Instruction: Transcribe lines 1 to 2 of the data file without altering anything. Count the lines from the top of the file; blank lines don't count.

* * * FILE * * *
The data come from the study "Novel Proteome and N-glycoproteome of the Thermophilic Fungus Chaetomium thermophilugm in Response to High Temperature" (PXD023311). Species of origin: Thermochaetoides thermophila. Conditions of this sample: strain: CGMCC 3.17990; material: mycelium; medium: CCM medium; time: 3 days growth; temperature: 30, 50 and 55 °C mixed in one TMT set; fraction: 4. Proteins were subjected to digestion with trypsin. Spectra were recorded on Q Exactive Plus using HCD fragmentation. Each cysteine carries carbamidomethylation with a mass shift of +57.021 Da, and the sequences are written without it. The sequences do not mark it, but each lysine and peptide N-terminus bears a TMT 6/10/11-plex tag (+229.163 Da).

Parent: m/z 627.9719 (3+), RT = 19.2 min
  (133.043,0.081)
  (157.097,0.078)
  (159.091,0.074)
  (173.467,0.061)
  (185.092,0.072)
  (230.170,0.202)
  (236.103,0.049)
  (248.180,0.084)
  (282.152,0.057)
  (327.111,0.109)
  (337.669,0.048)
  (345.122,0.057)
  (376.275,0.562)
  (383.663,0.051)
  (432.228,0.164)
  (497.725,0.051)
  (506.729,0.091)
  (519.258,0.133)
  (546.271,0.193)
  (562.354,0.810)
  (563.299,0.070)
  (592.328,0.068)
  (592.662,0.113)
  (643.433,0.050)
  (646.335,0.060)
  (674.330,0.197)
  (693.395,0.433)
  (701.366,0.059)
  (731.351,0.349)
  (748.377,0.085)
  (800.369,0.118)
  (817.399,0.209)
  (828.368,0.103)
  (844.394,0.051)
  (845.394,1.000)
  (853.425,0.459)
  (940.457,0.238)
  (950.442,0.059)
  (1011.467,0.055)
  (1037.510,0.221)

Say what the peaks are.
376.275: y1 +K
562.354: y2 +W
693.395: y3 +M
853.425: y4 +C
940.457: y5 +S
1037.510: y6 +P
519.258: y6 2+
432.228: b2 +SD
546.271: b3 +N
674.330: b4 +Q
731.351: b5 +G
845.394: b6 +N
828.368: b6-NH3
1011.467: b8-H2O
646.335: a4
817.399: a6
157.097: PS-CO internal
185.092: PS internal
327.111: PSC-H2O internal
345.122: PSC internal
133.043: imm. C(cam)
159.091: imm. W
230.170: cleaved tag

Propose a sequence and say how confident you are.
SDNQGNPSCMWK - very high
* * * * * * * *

The data come from the study "Novel Proteome and N-glycoproteome of the Thermophilic Fungus Chaetomium thermophilugm in Response to High Temperature" (PXD023311). Species of origin: Thermochaetoides thermophila. Conditions of this sample: strain: CGMCC 3.17990; material: mycelium; medium: CCM medium; time: 3 days growth; temperature: 30, 50 and 55 °C mixed in one TMT set; fraction: 4. Proteins were subjected to digestion with trypsin. Spectra were recorded on Q Exactive Plus using HCD fragmentation. Each cysteine carries carbamidomethylation with a mass shift of +57.021 Da, and the sequences are written without it. The sequences do not mark it, but each lysine and peptide N-terminus bears a TMT 6/10/11-plex tag (+229.163 Da).

Parent: m/z 627.9719 (3+), RT = 19.2 min